HOUSTON — Gary Andersen notices it every time he leaves Madison.
After two decades of sustained success, the University of Wisconsin has become a household name in the world of college football.
“I don’t think anybody would sit back and say Wisconsin’s not an elite program in the Big Ten and, quite frankly, in the country,” UW’s second-year coach said recently. “I can walk any hallway — any assistant coach can — in any high school and nobody looks at the Motion W and says, ‘Where you from?’ It doesn’t happen.”
Never has the growing acceptance of UW as a national power been more evident than this season. The Badgers had new starters at 14 of the 22 positions, including the entire front seven on defense, when they played 13th-ranked LSU on national television Saturday night at NRG Stadium in Houston, yet they were still ranked 14th in the preseason poll.
But is UW also seen as a program that can beat the very best teams from the Deep South and Far West?
The answer is no. Going into its game against LSU, UW had proved it could compete with truly elite teams but not that it could beat them. That’s what made this game so compelling. If the Badgers could knock off an SEC powerhouse that won two national championships in the past 11 seasons and had 18 players drafted by the NFL the past two years, it would be a tremendous boost for their national reputation. If they could do it in the Tigers’ backyard, it would carry even greater weight.
Of course, no outcome against LSU was going to permanently alter anyone’s perception of UW. It would still be considered a program on the periphery of the national landscape until it can consistently win games like this. And this year, with major college football going to a playoff for the first time, style points matter more than ever.
Unfortunately for UW, the rare early season game against a strong opponent followed the pattern of so many before it. The Badgers seized control early, but just when it seemed like they could finally break through against an elite team, LSU scored the final 21 points to storm back for a 28-24 victory.
Outside of Big Ten play, UW hasn’t stepped onto the national stage that often. Usually, it only meets elite teams from other parts of the country in bowl games.
UW hasn’t fared well in those games. In high-profile bowl matchups over the past four years, the Badgers lost to No. 3 TCU by two points, to No. 6 Oregon by seven, to No. 6 Stanford by six and to No. 8 South Carolina by 10. None of those outcomes was decided until the final few minutes of the game, but none went in UW’s favor, either.
True, UW has scored some major victories in spotlight Big Ten games during that time. Beating No. 1-ranked Ohio State at home in 2010 and routing Nebraska in its first-ever Big Ten game in 2011 resonated across the land. So did victories over Michigan State and Nebraska in the first two Big Ten championship games.
Impressive as they were, however, those victories had little impact nationally. With the Big Ten’s national image at an all-time low, games matching its top teams are viewed as intramurals these days.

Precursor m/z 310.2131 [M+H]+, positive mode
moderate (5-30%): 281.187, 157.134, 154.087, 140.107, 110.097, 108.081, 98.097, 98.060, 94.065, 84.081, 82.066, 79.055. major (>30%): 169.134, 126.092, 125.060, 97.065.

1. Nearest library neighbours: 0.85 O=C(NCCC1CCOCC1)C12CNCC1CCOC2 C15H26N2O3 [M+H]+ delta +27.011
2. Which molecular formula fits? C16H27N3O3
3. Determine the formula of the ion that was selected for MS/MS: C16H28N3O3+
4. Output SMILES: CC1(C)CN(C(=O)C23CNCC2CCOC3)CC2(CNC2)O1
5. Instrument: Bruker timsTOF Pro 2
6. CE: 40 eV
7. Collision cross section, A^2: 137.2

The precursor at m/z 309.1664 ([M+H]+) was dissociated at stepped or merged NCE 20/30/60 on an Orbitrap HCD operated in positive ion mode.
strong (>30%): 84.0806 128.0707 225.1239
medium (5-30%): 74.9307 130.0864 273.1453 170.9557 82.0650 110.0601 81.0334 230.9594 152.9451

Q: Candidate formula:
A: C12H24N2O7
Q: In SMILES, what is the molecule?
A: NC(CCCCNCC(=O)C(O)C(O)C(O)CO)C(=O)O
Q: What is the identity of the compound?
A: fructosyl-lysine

The only way Big Ten teams can boost their stock is to do some damage outside the conference. That hasn’t happened enough in recent years, not for UW and not for the Big Ten.
Even though UW had control of the game throughout the first half and zoomed to a 24-7 lead early in the third quarter, its loss qualified as a major disappointment. Once again, the Badgers couldn’t get over the top, and the discouraging part was the changes Andersen made to put UW on more equal footing with the big boys backfired in the second half.
Among other things, Andersen named dual-threat quarterback Tanner McEvoy the starter over incumbent Joel Stave in the hopes he can generate more big plays with his feet and also help get tailbacks Melvin Gordon and Corey Clement room to run on the edges. He also developed a smaller, faster, more aggressive defense, an approach designed to create more turnover plays and help the Badgers contend with speed on the perimeter.
Most of those changes worked against LSU — but only for awhile. UW’s running game was unstoppable early but LSU shut it off after Gordon’s 63-yard run to open the second half.
McEvoy was simply unable to make the Tigers pay for ganging up on the run, though LSU’s outstanding cornerbacks had something to do with that. He made some plays with his feet in the first half, but finished the game completing only eight of 24 passes for 50 yards with two interceptions.
UW’s defense also took control early, swarming to the ball and stuffing LSU’s vaunted power running game for three quarters. It even set up a touchdown when Joe Schobert forced a fumble. But after senior linemen Konrad Zagzebski and Warren Herring went out with injuries, UW’s small lineup wilted against LSU’s massive, experienced line and started giving up long runs. LSU scored the game’s final 21 points.
In the end, LSU wore down the Badgers, beating UW at its own game. Of course, that isn’t really UW’s game anymore.